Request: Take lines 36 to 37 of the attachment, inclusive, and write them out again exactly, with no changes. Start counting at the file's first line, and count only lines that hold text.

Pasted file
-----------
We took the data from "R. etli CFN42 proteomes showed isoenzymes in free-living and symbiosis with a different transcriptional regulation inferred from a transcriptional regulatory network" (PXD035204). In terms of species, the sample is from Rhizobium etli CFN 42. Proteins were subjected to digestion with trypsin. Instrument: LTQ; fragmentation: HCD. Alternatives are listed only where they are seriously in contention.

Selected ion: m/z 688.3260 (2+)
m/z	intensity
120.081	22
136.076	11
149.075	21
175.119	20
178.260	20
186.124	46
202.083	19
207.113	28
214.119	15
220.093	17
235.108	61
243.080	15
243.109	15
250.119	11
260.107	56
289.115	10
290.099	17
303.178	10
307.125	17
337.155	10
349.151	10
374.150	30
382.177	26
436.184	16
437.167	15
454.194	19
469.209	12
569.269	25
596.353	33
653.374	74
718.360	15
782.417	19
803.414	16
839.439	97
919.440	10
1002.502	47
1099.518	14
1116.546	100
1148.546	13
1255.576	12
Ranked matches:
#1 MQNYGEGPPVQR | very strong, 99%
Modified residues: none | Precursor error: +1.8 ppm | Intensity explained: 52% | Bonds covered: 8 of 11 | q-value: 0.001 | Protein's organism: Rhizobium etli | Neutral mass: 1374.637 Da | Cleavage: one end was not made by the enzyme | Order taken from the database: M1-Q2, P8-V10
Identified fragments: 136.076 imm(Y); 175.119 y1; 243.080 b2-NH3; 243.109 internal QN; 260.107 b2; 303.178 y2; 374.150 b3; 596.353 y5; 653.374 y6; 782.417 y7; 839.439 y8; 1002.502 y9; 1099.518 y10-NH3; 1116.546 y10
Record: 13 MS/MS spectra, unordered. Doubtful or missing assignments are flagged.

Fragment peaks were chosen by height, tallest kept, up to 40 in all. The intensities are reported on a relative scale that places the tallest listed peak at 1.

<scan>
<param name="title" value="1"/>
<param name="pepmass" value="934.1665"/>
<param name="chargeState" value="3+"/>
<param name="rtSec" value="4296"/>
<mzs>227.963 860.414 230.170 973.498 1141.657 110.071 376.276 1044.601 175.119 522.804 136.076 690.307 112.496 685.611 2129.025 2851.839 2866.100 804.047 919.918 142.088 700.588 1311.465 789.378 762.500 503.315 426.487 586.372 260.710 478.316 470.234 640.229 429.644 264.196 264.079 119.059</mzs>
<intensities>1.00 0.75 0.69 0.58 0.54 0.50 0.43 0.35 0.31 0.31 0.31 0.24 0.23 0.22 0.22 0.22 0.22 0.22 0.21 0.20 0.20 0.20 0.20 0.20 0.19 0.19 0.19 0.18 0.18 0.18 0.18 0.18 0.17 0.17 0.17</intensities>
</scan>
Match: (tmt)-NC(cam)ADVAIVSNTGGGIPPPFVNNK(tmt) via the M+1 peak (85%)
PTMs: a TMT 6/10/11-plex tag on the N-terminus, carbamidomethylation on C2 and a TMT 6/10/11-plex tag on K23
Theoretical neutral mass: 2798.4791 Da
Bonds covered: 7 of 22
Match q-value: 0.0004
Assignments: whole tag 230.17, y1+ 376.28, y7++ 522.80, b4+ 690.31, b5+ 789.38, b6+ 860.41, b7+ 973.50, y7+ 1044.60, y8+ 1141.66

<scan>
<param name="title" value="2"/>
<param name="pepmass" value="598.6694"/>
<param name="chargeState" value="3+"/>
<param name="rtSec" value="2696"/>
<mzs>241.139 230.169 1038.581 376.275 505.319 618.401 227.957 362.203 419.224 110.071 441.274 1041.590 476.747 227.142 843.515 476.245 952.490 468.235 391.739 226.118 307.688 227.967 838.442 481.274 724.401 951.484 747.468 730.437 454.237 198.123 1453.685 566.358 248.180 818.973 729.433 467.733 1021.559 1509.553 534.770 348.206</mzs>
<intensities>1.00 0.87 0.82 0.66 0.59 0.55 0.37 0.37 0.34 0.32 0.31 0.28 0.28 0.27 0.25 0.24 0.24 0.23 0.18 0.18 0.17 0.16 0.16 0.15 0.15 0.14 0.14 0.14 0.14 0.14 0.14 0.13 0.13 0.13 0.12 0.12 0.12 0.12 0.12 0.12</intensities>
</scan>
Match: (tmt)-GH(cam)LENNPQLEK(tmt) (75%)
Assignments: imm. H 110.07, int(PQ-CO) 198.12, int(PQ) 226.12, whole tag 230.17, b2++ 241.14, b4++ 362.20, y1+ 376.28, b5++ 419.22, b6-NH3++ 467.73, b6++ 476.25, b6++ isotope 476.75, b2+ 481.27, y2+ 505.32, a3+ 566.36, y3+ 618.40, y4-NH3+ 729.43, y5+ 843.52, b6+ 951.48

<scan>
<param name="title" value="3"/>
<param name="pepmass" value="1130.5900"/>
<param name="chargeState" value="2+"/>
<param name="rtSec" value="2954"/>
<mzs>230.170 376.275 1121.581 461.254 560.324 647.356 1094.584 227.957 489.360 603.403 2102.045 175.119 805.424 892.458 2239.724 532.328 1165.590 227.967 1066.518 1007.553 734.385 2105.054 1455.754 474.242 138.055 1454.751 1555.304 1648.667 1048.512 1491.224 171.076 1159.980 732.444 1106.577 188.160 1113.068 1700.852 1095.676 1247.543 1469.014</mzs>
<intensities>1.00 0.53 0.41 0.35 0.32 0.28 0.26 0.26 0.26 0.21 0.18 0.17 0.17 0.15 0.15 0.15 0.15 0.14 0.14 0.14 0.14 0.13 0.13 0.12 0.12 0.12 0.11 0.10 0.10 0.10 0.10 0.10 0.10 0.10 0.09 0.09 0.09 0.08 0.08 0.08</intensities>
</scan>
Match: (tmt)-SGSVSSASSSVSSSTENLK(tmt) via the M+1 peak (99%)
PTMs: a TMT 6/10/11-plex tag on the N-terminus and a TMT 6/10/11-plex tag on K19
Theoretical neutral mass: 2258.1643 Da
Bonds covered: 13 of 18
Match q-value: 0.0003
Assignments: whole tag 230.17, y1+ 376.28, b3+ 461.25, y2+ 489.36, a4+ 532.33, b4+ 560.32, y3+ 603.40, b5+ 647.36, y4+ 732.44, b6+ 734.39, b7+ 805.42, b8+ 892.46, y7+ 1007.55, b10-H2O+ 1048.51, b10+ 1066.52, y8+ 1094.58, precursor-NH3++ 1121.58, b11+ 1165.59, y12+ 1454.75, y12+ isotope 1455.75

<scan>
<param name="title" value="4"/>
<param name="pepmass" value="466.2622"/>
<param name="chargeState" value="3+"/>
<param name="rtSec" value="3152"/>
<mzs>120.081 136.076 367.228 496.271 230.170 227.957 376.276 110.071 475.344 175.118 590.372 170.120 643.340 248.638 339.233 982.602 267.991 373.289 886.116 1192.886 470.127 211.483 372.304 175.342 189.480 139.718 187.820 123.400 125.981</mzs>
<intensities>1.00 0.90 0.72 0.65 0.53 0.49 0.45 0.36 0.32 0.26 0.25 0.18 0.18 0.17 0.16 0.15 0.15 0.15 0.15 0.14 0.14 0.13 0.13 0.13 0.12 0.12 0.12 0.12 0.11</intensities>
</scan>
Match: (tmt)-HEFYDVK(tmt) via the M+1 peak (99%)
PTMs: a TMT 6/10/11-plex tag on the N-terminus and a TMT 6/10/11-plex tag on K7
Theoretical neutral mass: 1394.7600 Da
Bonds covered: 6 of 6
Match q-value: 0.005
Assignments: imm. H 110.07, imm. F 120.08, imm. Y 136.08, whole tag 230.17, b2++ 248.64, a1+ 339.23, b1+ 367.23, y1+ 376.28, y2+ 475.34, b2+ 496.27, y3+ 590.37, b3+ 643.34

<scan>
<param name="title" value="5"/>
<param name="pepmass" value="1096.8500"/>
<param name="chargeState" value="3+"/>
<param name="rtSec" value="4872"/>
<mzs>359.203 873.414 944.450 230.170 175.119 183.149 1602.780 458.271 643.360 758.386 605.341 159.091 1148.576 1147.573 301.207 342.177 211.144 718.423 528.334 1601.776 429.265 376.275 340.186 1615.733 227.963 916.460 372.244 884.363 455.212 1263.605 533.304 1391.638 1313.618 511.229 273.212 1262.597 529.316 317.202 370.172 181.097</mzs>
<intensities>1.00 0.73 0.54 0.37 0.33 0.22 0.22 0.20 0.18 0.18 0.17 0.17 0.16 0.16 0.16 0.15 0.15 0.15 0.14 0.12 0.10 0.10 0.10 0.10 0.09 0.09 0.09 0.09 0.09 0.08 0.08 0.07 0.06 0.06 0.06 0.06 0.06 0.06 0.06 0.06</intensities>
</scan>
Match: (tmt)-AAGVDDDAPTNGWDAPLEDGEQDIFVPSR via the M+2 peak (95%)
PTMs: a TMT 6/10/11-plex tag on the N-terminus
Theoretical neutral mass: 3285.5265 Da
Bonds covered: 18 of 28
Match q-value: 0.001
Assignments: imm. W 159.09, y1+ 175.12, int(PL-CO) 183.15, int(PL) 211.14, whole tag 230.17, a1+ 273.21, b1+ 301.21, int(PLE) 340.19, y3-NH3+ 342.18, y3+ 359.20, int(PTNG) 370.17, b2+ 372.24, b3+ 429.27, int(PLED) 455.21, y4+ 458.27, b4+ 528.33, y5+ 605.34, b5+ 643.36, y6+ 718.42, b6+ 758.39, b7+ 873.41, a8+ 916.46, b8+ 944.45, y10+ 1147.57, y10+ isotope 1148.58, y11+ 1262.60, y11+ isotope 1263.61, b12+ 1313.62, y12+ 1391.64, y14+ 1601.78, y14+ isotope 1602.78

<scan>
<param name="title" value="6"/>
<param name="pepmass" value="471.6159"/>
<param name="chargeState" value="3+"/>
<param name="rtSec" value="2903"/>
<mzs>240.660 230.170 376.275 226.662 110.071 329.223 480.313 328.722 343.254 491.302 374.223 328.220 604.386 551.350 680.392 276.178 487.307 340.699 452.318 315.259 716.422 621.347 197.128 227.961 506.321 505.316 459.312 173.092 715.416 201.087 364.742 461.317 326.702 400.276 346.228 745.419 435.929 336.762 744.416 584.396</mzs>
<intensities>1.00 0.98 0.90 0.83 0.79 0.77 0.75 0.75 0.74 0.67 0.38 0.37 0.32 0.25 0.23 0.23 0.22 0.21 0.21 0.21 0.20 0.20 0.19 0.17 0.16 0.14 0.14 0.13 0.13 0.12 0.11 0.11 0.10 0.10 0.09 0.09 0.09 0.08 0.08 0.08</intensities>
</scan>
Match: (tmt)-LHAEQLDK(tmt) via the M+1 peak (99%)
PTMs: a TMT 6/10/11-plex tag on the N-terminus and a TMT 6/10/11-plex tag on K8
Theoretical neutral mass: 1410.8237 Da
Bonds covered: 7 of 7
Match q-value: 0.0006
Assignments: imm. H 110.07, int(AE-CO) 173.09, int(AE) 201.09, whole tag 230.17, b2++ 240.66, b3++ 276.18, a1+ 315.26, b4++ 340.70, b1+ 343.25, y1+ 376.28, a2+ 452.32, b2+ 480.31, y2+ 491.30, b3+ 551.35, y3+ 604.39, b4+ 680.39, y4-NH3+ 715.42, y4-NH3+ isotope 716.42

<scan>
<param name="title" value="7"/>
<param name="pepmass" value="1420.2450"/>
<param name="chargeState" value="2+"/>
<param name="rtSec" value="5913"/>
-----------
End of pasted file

803.414	16
839.439	97